Not Rain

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Don’t call it rain

It’s not a storm

Don’t call it wind

It’s not a tornado

Don’t call it earth

It’s not quaking

Don’t call it rain

Don’t call it rain.

Dear

Sleep is difficult when the lights are on

And the sun shows its face in the window.

But it’s 5am and the birds chirp loudly

When they first awake to call to their kin.

I’ve been up all night writing a draft

Of a note of an essay to someone,

Who won’t ever see it, not if I have a say.

I can’t rest when my mind reels back

From the roller-coaster of writing again

To an unknown soldier person carefully;

It starts like all notes do, with one word

Carefully, meticulously chosen: “Dear.”

 

Eagle Eyes

eagle-eye

 

Omniscient eyes like those of eagles

judging glances and backward stares

mirroring like eagles would in the air

energetic and serene quickness, alacrity

with intelligence, hubris and humility,

modesty in the multicolored feathers soaring

like airplanes at night, under the cover of

Dusk and the darkness associated with it.

 

Words flung across sidewalks to loiterers

Relaxing with their backs arched sideways

in lazy poses mimicking each other

praising the gods of technology and machinery

for their kindness and grace for granting the

undeserving the power of omniscience,

the eyes of an eagle, controlling the natural

like a tailor to a spool of cloth.

Blue sky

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I love the blue skies.

I lay down on the grass and enjoy the scene I’m seeing. It’s one of the first spring days to feel like a real spring day. Not often is the wind blowing at such a dead calm that it’s not a nuisance but is noticeable all the same. By all counts I imagine the speechless masses emitting sounds and shrieks of anticipation toward the summer, but what of spring? There’s rain, allergies, and sickness, but also a subtle natural brilliance that puts even the most anxious and irritated of people to rest. The leaves of trees grow once more after a long season of ineffable dread. The colors radiate like the birds soaring northward, back home. I love the blue skies because they remind me of spring.

Green Trees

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I like it when the trees are green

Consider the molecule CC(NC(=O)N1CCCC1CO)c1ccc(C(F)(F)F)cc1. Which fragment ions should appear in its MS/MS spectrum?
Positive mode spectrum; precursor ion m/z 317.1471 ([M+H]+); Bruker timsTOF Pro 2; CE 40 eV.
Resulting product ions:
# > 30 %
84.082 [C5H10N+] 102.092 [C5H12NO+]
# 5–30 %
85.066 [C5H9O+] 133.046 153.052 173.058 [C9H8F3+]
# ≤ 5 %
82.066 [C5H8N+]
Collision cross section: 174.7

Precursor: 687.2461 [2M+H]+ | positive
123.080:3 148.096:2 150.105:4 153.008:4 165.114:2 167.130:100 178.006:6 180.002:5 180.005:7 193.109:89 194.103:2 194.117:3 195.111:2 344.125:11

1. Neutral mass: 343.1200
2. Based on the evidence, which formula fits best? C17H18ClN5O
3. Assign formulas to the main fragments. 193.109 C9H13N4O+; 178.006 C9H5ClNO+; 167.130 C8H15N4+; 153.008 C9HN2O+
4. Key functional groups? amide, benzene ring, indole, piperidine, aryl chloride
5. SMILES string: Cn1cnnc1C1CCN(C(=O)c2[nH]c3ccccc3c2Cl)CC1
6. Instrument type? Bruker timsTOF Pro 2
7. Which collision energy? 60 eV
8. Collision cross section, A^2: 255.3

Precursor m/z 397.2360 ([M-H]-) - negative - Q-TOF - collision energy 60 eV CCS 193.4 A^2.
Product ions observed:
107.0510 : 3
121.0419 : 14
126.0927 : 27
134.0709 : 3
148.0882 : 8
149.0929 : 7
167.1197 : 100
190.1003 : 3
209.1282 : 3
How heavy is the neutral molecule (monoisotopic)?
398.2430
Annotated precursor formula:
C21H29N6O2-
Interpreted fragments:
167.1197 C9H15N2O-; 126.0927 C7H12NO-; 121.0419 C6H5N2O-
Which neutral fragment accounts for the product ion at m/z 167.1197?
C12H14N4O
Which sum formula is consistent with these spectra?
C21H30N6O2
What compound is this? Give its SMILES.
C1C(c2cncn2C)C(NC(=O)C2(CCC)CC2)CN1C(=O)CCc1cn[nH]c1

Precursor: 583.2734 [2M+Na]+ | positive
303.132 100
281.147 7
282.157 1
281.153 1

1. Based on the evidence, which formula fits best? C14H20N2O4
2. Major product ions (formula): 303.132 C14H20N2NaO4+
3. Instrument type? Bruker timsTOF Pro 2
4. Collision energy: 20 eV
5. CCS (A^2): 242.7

because then everything is normal,

nothing unexpected would ever happen

nothing unwanted would ruin my day.

I like it when the trees are green

but sometimes they are brown,

in August they are brown and yellow

and not green anymore, not green at all.

I like it when the trees are green

even though sometimes they are gone

completely, completely gone, with

nothing on their branches in December.

I like it when the trees are green

again in the spring, like it is now,

rebirth, rejuvenation, revitalization

once more, and I’m happy today because

I like it when the trees are green.

 

Said

Said once in a tunnel below the city

We’re gonna make it out of here someday

Said twice by the riverbank in the wood

We’re gonna clean up this trash someday.

Said three times on the daily commute

We’re gonna take the bus instead someday

But I don’t see it ever being done.

Starstruck

starstruck

coated sparkling golds and silvers

lathered platinum angels and

anticipated arrival but as it

came I turned

starstruck

conscious of the world but

focused on a moment that’s fleeting nature

confounded me and I must

oust the memory from my mind

before it consumes me.

Divine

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trees of ivy

stretching skyward into

boundless oblivions

where giants roam and

skyscrapers loom cautiously

in wanton sacrilege to the heavens above them.

dreams of snowflakes

soaring like plastic airplanes catching wind and

plummeting to the ground where we lay.

it’s wintertime

but it feels like summer

and the ivy trees sway also with the wind

that brushes your hair across your face

as you smile and dance with the seas that

shape the world.

The Rains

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The marshlands were always a place of prosperity and grace. They lived harmoniously. When the rain came, the marsh people rejoiced and returned to their activities, yet for weeks the marshlands lacked the rain they came to depend on.

To those who lived in the marshes, it seemed longer than weeks; the drought drained them of their energy, like a vacuum sucks up dirt and dust from a hardwood floor. They needed the rain. They dined during times to avoid the rain. They hunted for food when the rain had come. They fished when the rivers were high and populous. They worked day and night around the cycle of rain. But then, when the rain disappeared, they became chickens with their heads on backward. In desolation they starved. Their naivety and dependence caused their downfall, but they would not accept that truth yet. Soon, the inhabitants of the marshlands came to the realization that singing “Kumbaya” around the fire would not fix their problems, at least not yet. Sending smoke into the air would not order the rain to return home. Lighting a signal fire would not save them now. A few choreographed rain dances and cheers would not save a dying land from drought. Who would rescue them? What would they be rescued from? Would anyone notice or care? Since the marsh people noticed their emergency, they fought between each other for resources. The lack of rain crazed them, just like the lack of interactive technology would craze a typical teenager.

But in the midst of the last of the fighting and the shouting and screaming and warring conflict between tribes for food and water, the rain returned to wash the blood from their faces.

Perhaps they needed to save themselves from themselves first.